Observation 16260: Agaricomycetes Doweld
When: 2008-12-12
No herbarium specimen

Notes: Believe this is a young specimen of Amanita phalloides. It is possible that it could also be Tricholoma magnivelare, but does not have a distinct smell, and does not seem to have the coloration/patterns seen in that species.

[admin – Sat Aug 14 02:01:39 +0000 2010]: Changed location name from ‘Josephine County, Oregon’ to ‘Josephine Co., Oregon, USA

Proposed Names

-55% (6)
Eye3
Used references: Mushrooms Demystified
64% (4)
Recognized by sight
28% (1)
Recognized by sight
85% (1)
Eyes3
Recognized by sight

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Eye3 = Observer’s choice
Eyes3 = Current consensus

Comments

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Comments valid, Debbie
By: Daniel B. Wheeler (Tuberale)
2009-01-22 22:01:51 EST (-0500)

But they also don’t apply to Oregon as yet. I believe that the Washington Amanita was A. virosa, which also has not been found in Oregon to date. That was is specific, apparently, to chestnut, and has apparently been spread to Washington on the roots of chestnut trees imported from other locations.

True, Oregon hosts an extremely wide range of plant, shrub and tree species, and there are only so many mycologists locally to go around.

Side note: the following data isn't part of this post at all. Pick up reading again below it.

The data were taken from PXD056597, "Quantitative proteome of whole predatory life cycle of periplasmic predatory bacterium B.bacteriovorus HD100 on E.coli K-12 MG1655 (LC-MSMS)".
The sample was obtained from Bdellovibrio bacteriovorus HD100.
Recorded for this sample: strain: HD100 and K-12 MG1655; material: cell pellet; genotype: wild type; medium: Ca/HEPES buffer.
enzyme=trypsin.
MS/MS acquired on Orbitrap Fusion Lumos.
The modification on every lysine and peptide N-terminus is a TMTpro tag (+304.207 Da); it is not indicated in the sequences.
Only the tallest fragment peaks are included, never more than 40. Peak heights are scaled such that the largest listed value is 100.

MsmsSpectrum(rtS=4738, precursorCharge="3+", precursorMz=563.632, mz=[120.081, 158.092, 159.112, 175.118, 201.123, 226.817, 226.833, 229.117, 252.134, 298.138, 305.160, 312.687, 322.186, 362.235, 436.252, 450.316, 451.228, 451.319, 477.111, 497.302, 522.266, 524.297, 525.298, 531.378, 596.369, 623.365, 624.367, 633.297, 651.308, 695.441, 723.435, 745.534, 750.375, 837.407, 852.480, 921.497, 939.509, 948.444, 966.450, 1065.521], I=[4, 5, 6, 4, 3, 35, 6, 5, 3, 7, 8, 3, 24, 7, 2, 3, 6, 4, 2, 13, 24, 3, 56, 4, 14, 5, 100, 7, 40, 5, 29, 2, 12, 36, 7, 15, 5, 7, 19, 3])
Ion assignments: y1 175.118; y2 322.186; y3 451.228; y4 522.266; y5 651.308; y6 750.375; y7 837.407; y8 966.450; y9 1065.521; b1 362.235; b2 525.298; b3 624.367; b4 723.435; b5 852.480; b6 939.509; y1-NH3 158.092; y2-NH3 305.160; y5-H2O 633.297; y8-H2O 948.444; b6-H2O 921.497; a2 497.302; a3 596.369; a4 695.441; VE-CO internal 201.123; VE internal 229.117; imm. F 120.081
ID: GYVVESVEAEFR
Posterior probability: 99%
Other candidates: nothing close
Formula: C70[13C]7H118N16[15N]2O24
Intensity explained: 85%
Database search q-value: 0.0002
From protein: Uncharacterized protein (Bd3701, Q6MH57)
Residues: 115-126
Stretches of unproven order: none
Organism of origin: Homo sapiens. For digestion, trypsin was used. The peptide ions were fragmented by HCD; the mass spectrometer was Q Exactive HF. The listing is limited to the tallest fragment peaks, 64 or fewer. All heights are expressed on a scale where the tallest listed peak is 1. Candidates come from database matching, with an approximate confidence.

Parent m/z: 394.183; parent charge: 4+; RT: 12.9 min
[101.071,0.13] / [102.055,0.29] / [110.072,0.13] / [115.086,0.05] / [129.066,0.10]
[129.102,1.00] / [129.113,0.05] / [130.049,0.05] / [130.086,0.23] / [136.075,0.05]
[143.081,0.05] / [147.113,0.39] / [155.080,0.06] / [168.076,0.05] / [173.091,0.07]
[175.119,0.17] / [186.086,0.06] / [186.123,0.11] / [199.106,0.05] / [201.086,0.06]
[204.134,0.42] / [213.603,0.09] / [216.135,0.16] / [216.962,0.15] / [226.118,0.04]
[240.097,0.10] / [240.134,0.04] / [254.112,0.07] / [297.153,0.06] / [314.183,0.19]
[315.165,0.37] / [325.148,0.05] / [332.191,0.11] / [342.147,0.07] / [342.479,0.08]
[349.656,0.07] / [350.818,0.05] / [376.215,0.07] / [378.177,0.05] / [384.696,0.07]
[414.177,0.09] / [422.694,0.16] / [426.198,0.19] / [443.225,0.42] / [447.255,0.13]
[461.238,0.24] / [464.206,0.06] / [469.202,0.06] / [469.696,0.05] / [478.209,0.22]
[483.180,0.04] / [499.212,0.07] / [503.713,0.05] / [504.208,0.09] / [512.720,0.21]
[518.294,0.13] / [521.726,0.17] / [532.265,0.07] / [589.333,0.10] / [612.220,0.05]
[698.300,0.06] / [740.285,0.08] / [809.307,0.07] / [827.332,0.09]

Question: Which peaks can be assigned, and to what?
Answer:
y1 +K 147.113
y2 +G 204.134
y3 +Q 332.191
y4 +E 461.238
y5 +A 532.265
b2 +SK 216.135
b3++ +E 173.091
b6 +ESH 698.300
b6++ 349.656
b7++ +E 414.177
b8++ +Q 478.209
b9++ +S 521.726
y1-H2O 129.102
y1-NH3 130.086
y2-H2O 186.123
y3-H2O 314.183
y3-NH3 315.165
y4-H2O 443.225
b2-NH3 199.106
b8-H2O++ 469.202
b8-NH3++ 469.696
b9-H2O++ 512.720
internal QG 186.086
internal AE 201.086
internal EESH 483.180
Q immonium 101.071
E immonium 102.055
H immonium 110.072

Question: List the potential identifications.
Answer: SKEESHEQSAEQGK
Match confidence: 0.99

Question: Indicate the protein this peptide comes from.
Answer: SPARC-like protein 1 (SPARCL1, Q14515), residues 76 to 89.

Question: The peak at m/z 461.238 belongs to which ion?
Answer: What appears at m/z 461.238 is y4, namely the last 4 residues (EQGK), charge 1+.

Nonetheless, it is probable that at sometime in the past someone would have collected A. phalloides if it actually occurred here.

just ‘cause phalloides hasn’t been seen in an area doesn’t mean that it won’t pop up, someday..
By: Debbie Viess (amanitarita)
2009-01-15 11:27:28 EST (-0500)

the species is invasive and spreading, and occurs with many different types of trees, from live oak to chestnut to pine to eucalyptus! expect the unexpected, just be prepared to be able to document your find, with photos and dessicata!

as to the ID of this particular mushroom…absolutely NOT a smithiana…the volva is membranous, not cottony, friable or warted. it is most likely one of the coccoras, but again, not enough details from this one photo to tell.

A. phalloides not known from Oregon
By: Daniel B. Wheeler (Tuberale)
2009-01-15 02:12:17 EST (-0500)

However, an Amanita found with chestnut has been found across the Columbia River in Clark County, Washington. Knowing nearby trees would cinch what this probably is. If it didn’t have a strong odor of matsutake, it could still be a small button of Amanita smithiana, which does not always have distinctive scales on the cap.

not phalloides
By: Debbie Viess (amanitarita)
2009-01-12 20:26:40 EST (-0500)

not sure what you have here, but if the orientation of the button that you found is correct (ie, you have it out of the ground the same way that it was growing) it can’t be phalloides; phalloides buttons are always wider at the base than they are at the top.

Created: 2009-01-12 14:40:15 EST (-0500)
Last modified: 2012-09-08 01:18:06 EDT (-0400)
Viewed: 148 times, last viewed: 2016-11-11 19:00:31 EST (-0500)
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